A bacterium was grown in a modified nutrient medium designed to promote biofilm formation. Eight-ounce flush jars were rinsed once in acetone and three times in deionized water to remove any surface contaminants, drained and autoclaved. The selected chemical treatment was added to each of the jars after filter sterilization and the alcohol carrier was allowed to evaporate in a stream of sterile air for the EOPO samples only. An alcohol carrier was not needed for the ionene or DADMAC samples. 50 ml of sterile nutrient medium was added to each jar. After inoculation with a frozen culture of the bacterium the jars were placed into a new Brunswick Series 25 orbital shaker at 35° C. at 210 rpm. At predetermined intervals, biofilms were rated for diameter and vigor and the average of the geometric means of diameter and vigor were reported. The attached graphs show the average diameters for each treatment in addition to the average of the geometric means. The smaller the diameter and/or the geometric mean, the more effective the treatment.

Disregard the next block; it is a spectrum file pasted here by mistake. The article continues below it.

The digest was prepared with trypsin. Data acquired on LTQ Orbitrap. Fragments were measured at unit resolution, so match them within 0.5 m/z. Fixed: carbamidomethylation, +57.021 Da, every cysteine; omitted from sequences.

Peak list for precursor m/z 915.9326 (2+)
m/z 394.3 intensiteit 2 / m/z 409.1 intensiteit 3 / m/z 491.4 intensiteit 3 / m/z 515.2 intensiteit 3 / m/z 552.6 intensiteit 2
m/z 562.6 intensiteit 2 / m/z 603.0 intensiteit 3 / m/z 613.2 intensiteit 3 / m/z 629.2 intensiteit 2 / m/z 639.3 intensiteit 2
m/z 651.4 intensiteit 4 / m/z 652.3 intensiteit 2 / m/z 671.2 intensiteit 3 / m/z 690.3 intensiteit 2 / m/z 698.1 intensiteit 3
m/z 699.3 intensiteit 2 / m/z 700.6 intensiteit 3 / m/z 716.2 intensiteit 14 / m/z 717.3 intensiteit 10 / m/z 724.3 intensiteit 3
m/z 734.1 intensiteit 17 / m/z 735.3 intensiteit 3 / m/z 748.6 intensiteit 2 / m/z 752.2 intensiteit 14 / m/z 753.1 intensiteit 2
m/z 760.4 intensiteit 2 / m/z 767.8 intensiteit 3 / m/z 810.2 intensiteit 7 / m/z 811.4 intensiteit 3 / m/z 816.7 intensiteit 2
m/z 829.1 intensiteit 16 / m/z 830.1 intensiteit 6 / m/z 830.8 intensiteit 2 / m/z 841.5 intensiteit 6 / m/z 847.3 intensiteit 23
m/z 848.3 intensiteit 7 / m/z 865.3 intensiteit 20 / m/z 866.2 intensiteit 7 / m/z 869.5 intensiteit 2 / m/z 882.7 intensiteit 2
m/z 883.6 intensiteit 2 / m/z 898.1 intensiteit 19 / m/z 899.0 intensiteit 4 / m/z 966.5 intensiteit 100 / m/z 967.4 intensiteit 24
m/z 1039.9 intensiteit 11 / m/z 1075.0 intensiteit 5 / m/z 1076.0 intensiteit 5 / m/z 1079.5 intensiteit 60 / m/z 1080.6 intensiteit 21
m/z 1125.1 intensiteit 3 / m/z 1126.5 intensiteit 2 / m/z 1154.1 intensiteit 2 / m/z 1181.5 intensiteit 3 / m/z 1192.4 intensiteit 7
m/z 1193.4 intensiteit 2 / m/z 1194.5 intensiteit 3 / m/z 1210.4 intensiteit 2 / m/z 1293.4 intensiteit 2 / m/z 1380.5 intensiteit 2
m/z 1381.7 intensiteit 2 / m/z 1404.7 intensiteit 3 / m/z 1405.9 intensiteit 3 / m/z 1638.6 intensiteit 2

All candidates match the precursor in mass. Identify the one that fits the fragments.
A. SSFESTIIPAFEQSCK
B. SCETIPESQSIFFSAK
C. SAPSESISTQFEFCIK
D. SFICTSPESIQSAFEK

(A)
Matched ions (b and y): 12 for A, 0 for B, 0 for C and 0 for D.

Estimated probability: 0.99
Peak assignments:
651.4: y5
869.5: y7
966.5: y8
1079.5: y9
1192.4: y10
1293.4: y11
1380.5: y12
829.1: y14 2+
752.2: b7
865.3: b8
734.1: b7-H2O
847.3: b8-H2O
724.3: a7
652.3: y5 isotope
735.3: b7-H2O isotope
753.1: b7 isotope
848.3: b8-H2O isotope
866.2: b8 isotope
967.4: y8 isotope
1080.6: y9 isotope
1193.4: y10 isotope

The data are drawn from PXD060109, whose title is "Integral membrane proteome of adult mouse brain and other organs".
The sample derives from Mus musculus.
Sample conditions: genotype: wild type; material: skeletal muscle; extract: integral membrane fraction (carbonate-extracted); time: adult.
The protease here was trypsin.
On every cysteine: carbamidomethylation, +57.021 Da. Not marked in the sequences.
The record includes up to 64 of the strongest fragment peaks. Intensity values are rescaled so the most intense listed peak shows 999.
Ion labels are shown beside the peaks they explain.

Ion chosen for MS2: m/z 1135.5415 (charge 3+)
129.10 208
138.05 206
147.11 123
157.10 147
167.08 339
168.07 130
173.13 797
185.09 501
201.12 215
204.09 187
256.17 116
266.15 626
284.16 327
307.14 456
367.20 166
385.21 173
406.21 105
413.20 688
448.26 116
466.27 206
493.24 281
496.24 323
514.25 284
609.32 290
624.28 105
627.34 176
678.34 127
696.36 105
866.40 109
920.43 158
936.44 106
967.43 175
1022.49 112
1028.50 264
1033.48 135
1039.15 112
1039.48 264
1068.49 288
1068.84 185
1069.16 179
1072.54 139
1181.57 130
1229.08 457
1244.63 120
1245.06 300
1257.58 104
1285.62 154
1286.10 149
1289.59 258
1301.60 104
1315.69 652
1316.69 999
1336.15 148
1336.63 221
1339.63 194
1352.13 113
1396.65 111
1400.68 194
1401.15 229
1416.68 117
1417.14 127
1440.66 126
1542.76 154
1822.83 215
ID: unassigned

Chemicals tested included a copolymer of polyethylene oxide and polypropylene oxide (EOPO). A 1% concentration was used for the EOPO co-polymer stock solutions in ethanol due to the limited solubility of the product. The EOPO solution was filter sterilized through a 0.45 μm filter and added directly to the jars in pre-determined volumes. The ethanol was allowed to evaporate before addition of the broth medium. The ionenes and DADMACs were diluted to 1% in water and predetermined volumes were filter sterilized through a 0.45 μm filter. Broth medium was then added to each jar and all were inoculated with the biofilm-forming bacteria.
Changes can be made in the composition, operation and arrangement of the method of the present invention described herein without departing from the concept and scope of the invention as defined in the following claims: